You won’t find a squeaking hot dog rotisserie in Amazon.com’s cashier-less convenience store. Instead, you’ll see Mediterranean lamb sandwiches, fresh salads, and to-go containers of cubed pineapple and melon.
After more than a year of testing with an employee-only focus group, Amazon Go opened to the public Monday in downtown Seattle, putting to the test the online retailer’s technology that lets shoppers grab what they want and leave without paying a cashier.
“We got a lot of feedback on selection,” Amazon Go’s technology vice president Dilip Kumar said, adding that most changes over the past year involved the store’s inventory. Amazonians prefer their salad dressing on the side, for instance. And boxed meal kits to be cooked at home should be clearly labeled if they are vegan or gluten-free.
Amazon Go is the company’s most ambitious effort to change the way people shop in stores and a play for the struggling $550 billion U.S. convenience store industry. Amazon hopes the cashier-less technology will help it stand out from the nation’s 150,000 convenience stores where traffic jams can form at the checkout counter. It’s all part of the company’s larger brick-and-mortar ambitions, which include a stepped-up push into groceries with the Whole Foods Market acquisition as well as the opening of about a dozen book stores in such cities as Los Angeles, Chicago, and New York.
To enter the Amazon Go store, customers download a smartphone app and scan a QR code to open a glass turnstile. Those shopping in a group scan the account holder’s phone once for each person entering and sensors will associate them with that account. From there, machines take over, watching the items plucked from shelves and adding them to a shopping cart. Shoppers are billed once they leave and if there are any mistakes or the customer isn’t happy with an item, you push a “refund” button to have that item removed from the bill. Shoppers don’t have to return an unwanted item to the store to get a refund.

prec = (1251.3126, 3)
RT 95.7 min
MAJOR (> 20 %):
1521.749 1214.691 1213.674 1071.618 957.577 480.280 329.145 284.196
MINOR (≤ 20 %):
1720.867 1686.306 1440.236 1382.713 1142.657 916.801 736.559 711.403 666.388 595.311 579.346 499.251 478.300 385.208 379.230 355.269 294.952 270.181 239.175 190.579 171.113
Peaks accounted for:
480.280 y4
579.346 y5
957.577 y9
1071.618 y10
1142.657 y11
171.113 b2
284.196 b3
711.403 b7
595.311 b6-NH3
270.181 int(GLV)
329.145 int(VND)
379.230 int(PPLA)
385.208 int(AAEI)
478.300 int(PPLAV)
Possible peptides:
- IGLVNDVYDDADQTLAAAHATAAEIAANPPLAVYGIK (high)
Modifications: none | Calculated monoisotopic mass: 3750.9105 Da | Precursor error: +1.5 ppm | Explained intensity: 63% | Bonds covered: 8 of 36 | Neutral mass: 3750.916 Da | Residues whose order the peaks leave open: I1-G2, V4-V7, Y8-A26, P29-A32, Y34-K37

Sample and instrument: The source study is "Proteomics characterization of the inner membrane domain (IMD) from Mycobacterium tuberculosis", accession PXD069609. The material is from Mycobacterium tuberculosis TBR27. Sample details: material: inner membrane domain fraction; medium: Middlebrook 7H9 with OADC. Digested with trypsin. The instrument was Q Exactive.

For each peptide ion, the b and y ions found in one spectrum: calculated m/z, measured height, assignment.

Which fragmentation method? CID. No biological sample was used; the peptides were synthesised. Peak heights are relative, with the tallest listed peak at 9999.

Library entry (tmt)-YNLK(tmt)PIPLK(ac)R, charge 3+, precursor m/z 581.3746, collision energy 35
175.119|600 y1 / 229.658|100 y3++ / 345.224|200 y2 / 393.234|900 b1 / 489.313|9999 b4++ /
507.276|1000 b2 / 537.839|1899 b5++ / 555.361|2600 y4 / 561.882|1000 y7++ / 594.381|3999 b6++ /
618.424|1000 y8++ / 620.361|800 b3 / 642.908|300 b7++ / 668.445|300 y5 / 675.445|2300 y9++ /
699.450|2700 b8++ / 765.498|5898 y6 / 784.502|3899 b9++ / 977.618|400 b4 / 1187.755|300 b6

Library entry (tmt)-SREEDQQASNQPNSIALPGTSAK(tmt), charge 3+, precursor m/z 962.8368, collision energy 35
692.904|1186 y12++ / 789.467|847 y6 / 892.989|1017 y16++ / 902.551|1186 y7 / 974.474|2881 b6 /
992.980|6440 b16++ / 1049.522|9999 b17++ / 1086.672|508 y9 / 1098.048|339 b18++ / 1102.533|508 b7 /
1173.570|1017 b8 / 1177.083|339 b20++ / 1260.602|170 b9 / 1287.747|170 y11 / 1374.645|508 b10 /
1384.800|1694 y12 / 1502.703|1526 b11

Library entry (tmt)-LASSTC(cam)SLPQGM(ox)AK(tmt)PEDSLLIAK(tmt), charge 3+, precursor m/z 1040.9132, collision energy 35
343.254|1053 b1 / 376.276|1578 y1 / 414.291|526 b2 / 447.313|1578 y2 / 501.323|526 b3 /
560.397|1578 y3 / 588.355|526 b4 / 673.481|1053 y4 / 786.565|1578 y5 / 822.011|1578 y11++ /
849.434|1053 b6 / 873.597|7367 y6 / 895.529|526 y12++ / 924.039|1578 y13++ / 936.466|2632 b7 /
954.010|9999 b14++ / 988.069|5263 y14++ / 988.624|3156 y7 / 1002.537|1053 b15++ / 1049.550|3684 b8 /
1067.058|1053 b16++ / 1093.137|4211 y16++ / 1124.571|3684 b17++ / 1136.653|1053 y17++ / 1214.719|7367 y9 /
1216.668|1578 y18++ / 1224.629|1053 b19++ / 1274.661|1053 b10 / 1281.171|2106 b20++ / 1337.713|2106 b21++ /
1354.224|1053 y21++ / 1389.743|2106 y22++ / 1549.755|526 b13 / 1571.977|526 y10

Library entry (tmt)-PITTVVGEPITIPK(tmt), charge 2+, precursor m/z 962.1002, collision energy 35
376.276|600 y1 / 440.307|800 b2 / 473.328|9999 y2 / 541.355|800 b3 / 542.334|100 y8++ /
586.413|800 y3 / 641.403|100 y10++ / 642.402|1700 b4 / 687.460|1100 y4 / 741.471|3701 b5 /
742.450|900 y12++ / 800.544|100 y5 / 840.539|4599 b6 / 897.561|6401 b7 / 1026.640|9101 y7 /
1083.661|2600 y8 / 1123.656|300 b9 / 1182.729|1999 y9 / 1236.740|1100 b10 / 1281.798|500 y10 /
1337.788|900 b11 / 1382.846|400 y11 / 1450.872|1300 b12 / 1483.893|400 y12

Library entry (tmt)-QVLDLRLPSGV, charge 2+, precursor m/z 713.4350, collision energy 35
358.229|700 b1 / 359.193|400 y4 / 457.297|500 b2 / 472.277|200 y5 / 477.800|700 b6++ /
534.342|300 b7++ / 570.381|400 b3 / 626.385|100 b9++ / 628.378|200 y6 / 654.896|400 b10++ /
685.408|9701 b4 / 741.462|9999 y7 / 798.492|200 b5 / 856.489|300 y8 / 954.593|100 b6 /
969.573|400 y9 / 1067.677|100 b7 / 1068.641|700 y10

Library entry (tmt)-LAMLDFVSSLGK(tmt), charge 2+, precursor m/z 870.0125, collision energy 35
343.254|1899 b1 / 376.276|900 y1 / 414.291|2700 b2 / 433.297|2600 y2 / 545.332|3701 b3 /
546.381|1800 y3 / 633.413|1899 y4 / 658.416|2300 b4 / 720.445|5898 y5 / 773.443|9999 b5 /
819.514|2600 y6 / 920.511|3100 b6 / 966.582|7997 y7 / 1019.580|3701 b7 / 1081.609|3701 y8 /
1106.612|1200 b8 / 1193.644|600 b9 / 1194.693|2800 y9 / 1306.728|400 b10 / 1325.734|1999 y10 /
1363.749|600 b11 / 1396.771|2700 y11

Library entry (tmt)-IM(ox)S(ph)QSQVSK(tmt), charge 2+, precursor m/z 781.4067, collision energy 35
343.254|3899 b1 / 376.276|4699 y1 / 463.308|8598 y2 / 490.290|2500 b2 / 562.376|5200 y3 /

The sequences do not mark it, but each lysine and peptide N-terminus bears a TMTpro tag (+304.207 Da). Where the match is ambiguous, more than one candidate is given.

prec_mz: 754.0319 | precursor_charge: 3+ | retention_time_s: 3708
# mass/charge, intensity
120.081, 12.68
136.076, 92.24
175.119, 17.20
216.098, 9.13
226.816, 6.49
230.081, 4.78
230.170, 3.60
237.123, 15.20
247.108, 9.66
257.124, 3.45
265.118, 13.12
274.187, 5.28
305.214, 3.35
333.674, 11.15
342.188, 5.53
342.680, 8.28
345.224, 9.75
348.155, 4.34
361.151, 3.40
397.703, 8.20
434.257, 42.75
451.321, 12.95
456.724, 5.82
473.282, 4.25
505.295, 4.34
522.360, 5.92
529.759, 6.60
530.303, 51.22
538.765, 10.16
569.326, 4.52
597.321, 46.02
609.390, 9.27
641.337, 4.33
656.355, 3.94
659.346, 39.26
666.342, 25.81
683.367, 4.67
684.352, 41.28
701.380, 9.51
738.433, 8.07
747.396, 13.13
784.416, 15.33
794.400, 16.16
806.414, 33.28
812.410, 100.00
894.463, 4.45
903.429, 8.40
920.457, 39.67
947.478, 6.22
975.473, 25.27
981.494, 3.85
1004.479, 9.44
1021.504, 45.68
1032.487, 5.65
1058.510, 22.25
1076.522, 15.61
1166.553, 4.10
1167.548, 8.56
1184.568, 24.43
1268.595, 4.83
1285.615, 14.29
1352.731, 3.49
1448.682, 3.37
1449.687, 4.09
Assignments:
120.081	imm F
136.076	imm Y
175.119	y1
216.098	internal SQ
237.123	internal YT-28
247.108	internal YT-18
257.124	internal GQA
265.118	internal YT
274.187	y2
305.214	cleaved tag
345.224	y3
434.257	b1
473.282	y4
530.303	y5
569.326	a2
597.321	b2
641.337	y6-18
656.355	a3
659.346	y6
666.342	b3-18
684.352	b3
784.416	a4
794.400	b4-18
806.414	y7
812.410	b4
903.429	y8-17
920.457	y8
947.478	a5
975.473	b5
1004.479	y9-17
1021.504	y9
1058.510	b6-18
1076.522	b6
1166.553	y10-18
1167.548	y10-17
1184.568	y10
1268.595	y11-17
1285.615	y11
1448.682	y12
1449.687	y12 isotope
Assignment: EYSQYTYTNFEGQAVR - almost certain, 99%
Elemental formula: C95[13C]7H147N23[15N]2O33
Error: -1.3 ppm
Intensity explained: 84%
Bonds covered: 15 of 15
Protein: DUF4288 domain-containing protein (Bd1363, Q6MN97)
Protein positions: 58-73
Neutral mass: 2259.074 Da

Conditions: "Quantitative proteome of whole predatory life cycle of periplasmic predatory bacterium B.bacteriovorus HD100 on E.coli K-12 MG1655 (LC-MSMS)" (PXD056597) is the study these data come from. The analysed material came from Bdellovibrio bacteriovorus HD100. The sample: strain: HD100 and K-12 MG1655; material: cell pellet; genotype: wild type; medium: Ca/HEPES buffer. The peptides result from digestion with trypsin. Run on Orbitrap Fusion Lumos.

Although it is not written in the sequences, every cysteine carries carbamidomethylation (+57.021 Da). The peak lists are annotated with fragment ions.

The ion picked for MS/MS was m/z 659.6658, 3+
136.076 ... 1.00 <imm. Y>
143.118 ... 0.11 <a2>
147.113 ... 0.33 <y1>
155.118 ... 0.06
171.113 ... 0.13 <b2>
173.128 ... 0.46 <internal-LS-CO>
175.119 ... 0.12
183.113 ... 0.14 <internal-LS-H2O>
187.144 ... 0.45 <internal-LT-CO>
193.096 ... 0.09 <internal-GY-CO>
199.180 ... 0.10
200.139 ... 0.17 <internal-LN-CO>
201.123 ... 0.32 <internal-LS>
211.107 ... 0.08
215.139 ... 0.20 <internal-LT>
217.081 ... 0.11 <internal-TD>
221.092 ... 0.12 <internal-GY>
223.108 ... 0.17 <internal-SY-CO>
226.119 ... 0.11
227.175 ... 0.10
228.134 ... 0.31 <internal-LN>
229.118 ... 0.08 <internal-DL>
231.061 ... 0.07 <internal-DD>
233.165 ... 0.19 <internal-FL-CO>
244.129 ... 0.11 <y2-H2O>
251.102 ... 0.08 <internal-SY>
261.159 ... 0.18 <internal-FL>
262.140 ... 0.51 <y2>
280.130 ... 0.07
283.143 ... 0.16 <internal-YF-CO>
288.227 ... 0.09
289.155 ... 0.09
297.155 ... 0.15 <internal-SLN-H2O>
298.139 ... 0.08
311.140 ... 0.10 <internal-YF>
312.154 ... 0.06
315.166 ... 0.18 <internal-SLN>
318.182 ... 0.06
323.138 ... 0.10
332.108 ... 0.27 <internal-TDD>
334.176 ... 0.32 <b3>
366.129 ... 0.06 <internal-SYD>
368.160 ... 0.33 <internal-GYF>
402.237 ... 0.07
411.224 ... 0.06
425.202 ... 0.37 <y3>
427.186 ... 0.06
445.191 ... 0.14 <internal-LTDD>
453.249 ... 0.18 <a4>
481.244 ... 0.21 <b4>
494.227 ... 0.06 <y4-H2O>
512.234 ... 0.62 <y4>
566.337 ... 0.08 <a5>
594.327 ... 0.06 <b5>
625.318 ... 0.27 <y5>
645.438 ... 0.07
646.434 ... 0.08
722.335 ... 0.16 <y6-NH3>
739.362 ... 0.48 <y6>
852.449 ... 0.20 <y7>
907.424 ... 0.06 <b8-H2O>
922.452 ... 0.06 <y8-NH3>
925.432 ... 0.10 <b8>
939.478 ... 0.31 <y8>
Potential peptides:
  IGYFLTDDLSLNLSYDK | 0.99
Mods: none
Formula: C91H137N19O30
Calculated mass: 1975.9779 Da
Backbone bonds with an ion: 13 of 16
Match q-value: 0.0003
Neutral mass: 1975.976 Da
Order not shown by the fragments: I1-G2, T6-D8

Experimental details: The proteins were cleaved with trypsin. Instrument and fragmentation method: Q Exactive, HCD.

The system is designed around the honor system with an understanding that those looking to trick the system and steal things are in the minority. “The system is very accurate,” Kumar said.
The 1,800-square-foot store is in the ground floor of Amazon’s new Seattle headquarters complex. On a recent lunchtime tour, about 10 chefs were in a kitchen making salads and sandwiches, and several other employees replenished the shelves. One employee monitored the small beer and wine section to manually check IDs.
There are typical convenience store staples like peanut butter, milk, eggs, and bread. Freshly made items get prominent shelf space, as do veggie chips and other products from the Whole Foods “365 Everyday Value” brand. The experiment will only succeed if Amazon delivers quality food at good prices, said Jeff Lenard, spokesman for the National Association of Convenience Stores.
“The coolness of the technology will undoubtedly get people to check it out,” he said. “But the quality is what will get them to come back.”